I did not come up with this headline, a guy by the name of Martin Kähler did. Kähler was a theologian himself, from Germany, and was making a very important point when he penned these words. In fact, it is significant enough that it bears repeating.
In short, Kähler is claiming missions birthed theology. Put another way, missions gave rise to theology. There may be some caveats to the statement, but overall he is correct. Furthermore, that is pretty important for the church to grasp and not in some academic, theoretical way. This is not some cute saying to make missionaries feel important, and it is not some mantra to be remembered in seminary classrooms. This truth should affect the way we live and the way we function as the church.
Missions is at the heartbeat of Christianity.
If you unpack Kähler’s claim, he is pointing out that missions was the occasioning incident for the process of theology in the first century of the church. Take the letter to the Romans for instance. Paul wrote it, and it has been consistently upheld as one of the (if not the single) most magnificent pieces of theological writing ever penned. But, Romans was written by a man doing missions, to a church he wanted to visit while on a missionary journey, asking for support about his next missionary endeavor to Spain. Romans is a missionary letter that necessitated theology. The same can be said for much of Paul’s writing.
Truth is, the first theologizing of the early church came as it was trying to explain the Scriptures and this good news of Christ’s resurrection to other people. The result was consistent efforts at explaining those truths, and Christian theology was born. In this regard, missions stands at the heart of Christianity, and theology is one of its natural outflows.
Theology is out of place unless it is in the context of mission.
Since missions is at the heartbeat of Christianity, theology is only healthy in the context of mission. I believe this is where our idea begins to land, and we see how it affects us today. Too often, we (pastors, professors, scholars, leaders, churches, etc) divorce missions and theology. Of course, I am not referring to select courses that focus on one or the other. My point here is that good theology cannot be done apart from mission. Furthermore, good mission should always result in good theology.
Ripping theology away from its Great Commission setting naturally pulls it away from its center. Theology becomes unavoidably skewed. In one instance, it becomes the dry abstractions of theorists. It becomes an endless list of categories, bullet points, and “isms.” It is an intellectual exercise that brings neither glory to God nor real understanding to its hearers. It is the arena of a prideful heart. Or perhaps it floats off into individualized, emotional sentimentality. Theology becomes the substance of a heart set free from the constraints of Scripture, informed more by experience and heartburn from last night’s dinner. It is modern-day mysticism. Regardless, unmoored from missions, theology is adrift at sea.
When this happens, theology’s priorities change. First forged in the fires of evangelism, theology adrift begins to major in the minors. Gnats are strained as camels are swallowed, and we develop algorithms to count angels on the head of a pin. We spend hours instructing our congregations on theological trivialities (all in the name of discipleship), while assuming the fundamental teaching that everyone should be making a disciple somewhere.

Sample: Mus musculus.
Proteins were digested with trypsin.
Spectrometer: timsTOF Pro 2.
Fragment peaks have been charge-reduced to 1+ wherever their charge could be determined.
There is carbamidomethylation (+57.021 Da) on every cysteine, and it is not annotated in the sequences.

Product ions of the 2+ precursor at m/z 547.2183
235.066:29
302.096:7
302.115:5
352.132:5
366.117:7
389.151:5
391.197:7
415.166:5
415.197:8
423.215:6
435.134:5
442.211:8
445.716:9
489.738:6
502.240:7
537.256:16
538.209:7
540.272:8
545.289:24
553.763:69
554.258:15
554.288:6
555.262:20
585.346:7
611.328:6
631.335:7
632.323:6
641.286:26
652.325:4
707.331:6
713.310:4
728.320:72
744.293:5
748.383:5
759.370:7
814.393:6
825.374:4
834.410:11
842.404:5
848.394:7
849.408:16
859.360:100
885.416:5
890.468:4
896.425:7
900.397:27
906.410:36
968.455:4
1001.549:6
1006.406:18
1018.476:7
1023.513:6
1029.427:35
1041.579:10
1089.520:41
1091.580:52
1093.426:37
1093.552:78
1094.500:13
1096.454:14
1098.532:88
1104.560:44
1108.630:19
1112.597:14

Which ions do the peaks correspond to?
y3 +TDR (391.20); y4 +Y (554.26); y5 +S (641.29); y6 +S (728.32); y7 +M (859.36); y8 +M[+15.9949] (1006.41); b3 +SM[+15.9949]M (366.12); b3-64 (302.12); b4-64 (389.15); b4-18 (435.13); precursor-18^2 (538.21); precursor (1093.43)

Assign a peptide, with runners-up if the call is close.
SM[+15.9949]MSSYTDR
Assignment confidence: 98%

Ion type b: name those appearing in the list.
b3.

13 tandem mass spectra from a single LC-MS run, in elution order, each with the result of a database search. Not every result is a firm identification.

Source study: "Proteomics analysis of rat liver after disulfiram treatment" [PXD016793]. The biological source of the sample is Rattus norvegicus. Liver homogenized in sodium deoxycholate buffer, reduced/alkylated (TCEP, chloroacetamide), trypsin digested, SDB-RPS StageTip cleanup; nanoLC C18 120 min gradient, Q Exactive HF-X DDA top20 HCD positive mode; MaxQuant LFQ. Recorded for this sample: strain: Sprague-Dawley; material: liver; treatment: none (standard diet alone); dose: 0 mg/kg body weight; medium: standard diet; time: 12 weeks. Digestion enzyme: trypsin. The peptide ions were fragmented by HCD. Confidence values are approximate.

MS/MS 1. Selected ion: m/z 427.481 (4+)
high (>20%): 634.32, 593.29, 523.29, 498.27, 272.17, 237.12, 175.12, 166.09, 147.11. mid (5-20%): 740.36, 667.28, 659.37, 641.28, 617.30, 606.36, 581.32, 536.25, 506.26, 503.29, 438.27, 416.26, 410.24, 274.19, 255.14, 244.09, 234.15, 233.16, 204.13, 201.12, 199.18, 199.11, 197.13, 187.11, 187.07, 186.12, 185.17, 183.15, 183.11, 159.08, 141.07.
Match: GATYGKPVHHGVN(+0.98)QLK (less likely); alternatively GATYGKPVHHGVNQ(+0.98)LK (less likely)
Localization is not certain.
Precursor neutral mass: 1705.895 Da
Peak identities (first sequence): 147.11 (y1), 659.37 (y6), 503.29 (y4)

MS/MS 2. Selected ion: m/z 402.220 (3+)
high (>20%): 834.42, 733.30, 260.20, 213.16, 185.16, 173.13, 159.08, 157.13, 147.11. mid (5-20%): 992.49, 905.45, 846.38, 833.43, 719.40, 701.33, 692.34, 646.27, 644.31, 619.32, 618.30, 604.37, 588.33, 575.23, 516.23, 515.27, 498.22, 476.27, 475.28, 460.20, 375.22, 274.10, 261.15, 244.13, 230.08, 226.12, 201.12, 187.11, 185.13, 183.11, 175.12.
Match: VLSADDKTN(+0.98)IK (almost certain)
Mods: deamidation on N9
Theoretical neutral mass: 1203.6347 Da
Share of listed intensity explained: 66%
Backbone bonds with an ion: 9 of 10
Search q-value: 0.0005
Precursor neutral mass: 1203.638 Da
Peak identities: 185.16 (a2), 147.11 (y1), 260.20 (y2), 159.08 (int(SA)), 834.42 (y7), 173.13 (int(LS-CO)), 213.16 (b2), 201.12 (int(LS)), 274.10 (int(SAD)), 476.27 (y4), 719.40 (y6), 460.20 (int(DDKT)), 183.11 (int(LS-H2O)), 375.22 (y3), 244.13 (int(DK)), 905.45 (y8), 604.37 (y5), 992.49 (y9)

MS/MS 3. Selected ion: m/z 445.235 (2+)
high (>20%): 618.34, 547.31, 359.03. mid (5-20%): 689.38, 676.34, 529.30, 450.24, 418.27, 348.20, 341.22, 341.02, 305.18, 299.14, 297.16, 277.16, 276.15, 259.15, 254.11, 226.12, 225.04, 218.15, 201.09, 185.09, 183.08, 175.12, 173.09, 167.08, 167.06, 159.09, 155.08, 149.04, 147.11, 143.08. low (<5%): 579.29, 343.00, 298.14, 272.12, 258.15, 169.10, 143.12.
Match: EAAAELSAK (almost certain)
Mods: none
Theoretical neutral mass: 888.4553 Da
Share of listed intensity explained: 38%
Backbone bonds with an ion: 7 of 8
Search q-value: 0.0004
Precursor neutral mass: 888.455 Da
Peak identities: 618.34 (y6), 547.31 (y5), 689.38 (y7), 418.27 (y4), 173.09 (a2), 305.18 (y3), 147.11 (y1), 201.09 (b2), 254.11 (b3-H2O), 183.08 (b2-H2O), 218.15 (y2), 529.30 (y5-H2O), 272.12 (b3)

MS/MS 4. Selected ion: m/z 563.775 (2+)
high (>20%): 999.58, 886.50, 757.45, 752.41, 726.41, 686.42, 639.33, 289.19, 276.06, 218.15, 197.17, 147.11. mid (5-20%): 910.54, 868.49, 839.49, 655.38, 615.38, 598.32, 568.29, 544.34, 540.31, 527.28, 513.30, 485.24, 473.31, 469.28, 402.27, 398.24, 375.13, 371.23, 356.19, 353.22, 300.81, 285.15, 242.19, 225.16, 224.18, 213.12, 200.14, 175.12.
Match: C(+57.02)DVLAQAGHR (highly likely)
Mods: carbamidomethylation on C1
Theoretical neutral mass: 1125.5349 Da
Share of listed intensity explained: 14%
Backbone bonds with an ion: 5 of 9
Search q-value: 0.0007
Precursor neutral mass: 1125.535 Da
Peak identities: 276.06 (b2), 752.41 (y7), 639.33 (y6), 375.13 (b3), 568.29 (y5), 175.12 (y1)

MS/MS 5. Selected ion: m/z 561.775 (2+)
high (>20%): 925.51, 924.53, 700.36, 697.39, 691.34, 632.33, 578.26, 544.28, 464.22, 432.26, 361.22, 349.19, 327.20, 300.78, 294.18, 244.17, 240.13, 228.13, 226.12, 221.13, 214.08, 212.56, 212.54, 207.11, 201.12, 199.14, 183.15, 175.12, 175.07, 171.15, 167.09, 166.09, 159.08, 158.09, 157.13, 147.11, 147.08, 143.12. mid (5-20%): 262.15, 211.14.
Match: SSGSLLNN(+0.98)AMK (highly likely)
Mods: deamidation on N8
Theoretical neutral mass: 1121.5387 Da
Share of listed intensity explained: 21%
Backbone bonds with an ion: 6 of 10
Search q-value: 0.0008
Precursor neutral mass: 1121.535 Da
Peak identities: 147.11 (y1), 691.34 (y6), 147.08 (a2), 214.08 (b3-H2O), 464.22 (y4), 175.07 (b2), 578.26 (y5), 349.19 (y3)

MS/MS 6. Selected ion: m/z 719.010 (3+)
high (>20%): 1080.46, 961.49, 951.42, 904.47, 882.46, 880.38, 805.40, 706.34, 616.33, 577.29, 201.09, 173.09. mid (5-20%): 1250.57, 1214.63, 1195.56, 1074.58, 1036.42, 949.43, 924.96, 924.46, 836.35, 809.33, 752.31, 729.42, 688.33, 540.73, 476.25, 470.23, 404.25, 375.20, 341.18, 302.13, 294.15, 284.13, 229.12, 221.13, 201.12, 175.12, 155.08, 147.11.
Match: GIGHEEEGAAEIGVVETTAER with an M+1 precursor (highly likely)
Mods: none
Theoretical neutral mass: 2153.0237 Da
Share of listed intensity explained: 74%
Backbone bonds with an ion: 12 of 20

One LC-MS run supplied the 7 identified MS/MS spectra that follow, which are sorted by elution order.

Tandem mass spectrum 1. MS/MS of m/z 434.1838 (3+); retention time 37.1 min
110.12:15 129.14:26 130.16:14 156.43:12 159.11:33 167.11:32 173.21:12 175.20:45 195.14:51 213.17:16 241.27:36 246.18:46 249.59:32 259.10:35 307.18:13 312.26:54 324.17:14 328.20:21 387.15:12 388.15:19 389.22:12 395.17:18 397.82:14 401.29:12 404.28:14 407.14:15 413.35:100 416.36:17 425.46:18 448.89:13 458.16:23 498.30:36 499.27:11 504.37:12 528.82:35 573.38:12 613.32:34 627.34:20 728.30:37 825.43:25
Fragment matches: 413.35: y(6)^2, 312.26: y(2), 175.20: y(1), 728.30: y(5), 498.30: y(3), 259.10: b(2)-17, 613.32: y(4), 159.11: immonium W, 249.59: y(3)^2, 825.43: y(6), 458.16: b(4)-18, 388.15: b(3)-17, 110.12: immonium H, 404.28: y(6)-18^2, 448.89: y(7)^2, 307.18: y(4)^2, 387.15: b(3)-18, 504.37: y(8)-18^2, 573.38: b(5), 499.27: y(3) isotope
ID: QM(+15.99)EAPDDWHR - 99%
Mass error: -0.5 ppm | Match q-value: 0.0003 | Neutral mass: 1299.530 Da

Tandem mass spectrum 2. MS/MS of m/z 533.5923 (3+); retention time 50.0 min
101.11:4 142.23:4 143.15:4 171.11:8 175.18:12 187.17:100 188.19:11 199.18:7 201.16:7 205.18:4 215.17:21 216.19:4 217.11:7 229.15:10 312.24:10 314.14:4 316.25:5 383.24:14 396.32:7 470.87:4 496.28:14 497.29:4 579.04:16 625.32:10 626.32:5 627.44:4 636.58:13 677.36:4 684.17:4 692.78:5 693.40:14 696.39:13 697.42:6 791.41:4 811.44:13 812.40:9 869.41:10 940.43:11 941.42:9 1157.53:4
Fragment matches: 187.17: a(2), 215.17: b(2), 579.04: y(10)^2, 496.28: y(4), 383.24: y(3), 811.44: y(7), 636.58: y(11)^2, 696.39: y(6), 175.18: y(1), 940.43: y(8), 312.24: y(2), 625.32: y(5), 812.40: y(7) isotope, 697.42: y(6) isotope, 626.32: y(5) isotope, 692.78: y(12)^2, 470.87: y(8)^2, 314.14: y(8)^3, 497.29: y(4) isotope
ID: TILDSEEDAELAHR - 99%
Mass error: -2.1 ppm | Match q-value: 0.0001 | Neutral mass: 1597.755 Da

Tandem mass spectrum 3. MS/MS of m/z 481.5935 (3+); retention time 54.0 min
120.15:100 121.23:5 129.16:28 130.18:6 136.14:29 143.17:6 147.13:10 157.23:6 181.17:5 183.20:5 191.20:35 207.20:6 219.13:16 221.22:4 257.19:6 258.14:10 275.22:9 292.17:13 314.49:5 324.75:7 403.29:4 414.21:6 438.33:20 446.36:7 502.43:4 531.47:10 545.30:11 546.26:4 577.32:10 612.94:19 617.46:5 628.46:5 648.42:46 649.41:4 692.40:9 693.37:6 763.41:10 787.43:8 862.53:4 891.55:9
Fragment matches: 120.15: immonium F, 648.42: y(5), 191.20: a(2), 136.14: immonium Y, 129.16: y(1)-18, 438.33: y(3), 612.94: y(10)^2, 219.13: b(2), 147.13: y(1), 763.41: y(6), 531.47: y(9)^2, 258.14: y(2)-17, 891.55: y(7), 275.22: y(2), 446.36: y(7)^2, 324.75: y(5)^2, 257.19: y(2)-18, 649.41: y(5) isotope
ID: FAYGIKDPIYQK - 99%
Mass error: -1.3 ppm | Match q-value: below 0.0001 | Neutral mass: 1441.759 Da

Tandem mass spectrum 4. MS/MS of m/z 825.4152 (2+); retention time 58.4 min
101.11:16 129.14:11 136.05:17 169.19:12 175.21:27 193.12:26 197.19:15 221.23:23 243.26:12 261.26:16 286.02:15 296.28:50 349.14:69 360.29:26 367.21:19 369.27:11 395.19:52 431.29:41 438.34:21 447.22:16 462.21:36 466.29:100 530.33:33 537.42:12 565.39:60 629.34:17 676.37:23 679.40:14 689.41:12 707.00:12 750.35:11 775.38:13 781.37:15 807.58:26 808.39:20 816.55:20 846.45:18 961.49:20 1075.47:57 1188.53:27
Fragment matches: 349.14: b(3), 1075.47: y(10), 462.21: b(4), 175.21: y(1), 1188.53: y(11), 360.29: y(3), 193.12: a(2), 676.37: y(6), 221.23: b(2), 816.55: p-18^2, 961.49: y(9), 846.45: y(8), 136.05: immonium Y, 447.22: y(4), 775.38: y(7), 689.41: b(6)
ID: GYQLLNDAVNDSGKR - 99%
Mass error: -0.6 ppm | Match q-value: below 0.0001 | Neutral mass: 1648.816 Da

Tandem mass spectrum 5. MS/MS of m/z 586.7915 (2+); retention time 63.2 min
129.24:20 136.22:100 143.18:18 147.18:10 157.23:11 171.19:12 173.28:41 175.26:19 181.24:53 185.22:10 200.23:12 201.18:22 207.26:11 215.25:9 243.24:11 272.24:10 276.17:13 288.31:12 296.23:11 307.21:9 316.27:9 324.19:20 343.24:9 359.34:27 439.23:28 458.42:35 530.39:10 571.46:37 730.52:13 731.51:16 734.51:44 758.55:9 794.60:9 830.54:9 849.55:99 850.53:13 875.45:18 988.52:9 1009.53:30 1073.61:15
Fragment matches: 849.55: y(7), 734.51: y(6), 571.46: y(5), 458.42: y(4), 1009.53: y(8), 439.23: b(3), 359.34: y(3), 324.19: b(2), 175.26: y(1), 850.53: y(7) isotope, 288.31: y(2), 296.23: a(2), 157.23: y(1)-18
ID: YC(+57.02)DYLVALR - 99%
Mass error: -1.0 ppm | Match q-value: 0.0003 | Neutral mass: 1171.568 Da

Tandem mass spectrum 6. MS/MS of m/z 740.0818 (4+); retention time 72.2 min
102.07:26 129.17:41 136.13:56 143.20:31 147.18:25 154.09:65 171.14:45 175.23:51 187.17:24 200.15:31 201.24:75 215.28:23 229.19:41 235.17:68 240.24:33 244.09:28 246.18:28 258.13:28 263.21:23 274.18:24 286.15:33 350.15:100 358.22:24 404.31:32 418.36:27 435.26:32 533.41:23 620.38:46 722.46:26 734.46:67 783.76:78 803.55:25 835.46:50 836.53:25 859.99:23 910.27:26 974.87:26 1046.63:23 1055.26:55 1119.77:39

I recall a situation where a young man became a believer and began attending one of the small groups I pastored. He was definitely new to the faith and had no theological categories. The average group members, however, were steeped and mature disciples by any popular standard. Some were seminary students. I watched, week after week, as this young man asked questions that had nothing to do with the neat categories of theology but were precisely the questions of training a new believer. Seminary students were confounded, sometimes not knowing how to respond and even feeling the questions were silly. These questions, though, were the very questions of a new believer learning how to understand the faith. That is the very essence of theology. If our theological instruction, whether in our churches or our schools, does not equip us to answer those questions, then it is adrift from our mission.
Stop driving a wedge between evangelism and discipleship.
We perform a disservice to our congregations when we separate evangelism from discipleship. Discipleship, of late a common moniker for cognitive Bible teaching, is the talk of the town in many Evangelical circles. The problem, according to so many, is that we stepped away from making disciples for making decisions. I do not disagree with this. Often, a conversionist focus in ministry led to poor evangelism methods, resulting in a lot of hand-raising and little heart change. The result of so many high-pressure vacation Bible school altar calls was the walking away of high school seniors from the church as soon as they went off to college. Or, perhaps it was a league of people in our churches on Sunday mornings that looked no different than the people sitting at home on the couch. We need more discipleship, was the cry.
But if theology is divorced from mission, discipleship means a coffee-shop conversation about the latest Christian book. It is the impulse to fill a person’s head instead of the desire to direct a person’s steps toward the commission they had received. No, when we lose our focus on evangelism in our congregations, we place a wedge that turns discipleship into something it is not. Soon, we have a theology adrift from the mission.